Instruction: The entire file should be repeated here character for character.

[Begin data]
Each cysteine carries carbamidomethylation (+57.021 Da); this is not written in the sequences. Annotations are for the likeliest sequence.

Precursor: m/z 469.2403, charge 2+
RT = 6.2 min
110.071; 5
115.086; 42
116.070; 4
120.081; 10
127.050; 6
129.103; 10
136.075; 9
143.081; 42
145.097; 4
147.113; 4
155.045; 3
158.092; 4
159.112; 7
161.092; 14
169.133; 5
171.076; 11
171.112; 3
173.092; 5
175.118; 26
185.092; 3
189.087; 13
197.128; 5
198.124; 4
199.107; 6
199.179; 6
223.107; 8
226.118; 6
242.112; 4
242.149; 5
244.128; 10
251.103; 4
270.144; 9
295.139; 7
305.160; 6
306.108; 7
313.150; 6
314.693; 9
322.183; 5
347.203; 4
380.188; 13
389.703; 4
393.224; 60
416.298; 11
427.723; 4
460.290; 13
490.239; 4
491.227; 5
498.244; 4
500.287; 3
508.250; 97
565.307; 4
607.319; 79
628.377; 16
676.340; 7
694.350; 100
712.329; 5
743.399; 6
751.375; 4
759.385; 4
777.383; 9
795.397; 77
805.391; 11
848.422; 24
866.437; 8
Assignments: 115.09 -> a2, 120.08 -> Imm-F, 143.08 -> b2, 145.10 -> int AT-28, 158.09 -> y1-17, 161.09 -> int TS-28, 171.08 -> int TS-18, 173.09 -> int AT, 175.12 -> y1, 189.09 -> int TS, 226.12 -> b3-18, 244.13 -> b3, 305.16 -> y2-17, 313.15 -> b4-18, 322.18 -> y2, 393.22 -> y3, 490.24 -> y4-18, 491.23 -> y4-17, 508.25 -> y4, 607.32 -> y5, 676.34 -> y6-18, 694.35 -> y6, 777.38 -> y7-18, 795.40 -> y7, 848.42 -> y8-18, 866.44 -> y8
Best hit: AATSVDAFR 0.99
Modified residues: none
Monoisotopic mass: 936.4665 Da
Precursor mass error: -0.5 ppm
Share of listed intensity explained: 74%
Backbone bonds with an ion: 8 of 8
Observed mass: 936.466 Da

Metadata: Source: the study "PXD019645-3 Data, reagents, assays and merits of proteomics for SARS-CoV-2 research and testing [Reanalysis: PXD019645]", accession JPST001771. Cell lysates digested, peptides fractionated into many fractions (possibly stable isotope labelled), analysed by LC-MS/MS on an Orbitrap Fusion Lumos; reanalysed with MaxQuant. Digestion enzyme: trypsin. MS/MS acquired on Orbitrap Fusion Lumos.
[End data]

Each cysteine carries carbamidomethylation (+57.021 Da); this is not written in the sequences. Annotations are for the likeliest sequence.

Precursor: m/z 469.2403, charge 2+
RT = 6.2 min
110.071; 5
115.086; 42
116.070; 4
120.081; 10
127.050; 6
129.103; 10
136.075; 9
143.081; 42
145.097; 4
147.113; 4
155.045; 3
158.092; 4
159.112; 7
161.092; 14
169.133; 5
171.076; 11
171.112; 3
173.092; 5
175.118; 26
185.092; 3
189.087; 13
197.128; 5
198.124; 4
199.107; 6
199.179; 6
223.107; 8
226.118; 6
242.112; 4
242.149; 5
244.128; 10
251.103; 4
270.144; 9
295.139; 7
305.160; 6
306.108; 7
313.150; 6
314.693; 9
322.183; 5
347.203; 4
380.188; 13
389.703; 4
393.224; 60
416.298; 11
427.723; 4
460.290; 13
490.239; 4
491.227; 5
498.244; 4
500.287; 3
508.250; 97
565.307; 4
607.319; 79
628.377; 16
676.340; 7
694.350; 100
712.329; 5
743.399; 6
751.375; 4
759.385; 4
777.383; 9
795.397; 77
805.391; 11
848.422; 24
866.437; 8
Assignments: 115.09 -> a2, 120.08 -> Imm-F, 143.08 -> b2, 145.10 -> int AT-28, 158.09 -> y1-17, 161.09 -> int TS-28, 171.08 -> int TS-18, 173.09 -> int AT, 175.12 -> y1, 189.09 -> int TS, 226.12 -> b3-18, 244.13 -> b3, 305.16 -> y2-17, 313.15 -> b4-18, 322.18 -> y2, 393.22 -> y3, 490.24 -> y4-18, 491.23 -> y4-17, 508.25 -> y4, 607.32 -> y5, 676.34 -> y6-18, 694.35 -> y6, 777.38 -> y7-18, 795.40 -> y7, 848.42 -> y8-18, 866.44 -> y8
Best hit: AATSVDAFR 0.99
Modified residues: none
Monoisotopic mass: 936.4665 Da
Precursor mass error: -0.5 ppm
Share of listed intensity explained: 74%
Backbone bonds with an ion: 8 of 8
Observed mass: 936.466 Da

Metadata: Source: the study "PXD019645-3 Data, reagents, assays and merits of proteomics for SARS-CoV-2 research and testing [Reanalysis: PXD019645]", accession JPST001771. Cell lysates digested, peptides fractionated into many fractions (possibly stable isotope labelled), analysed by LC-MS/MS on an Orbitrap Fusion Lumos; reanalysed with MaxQuant. Digestion enzyme: trypsin. MS/MS acquired on Orbitrap Fusion Lumos.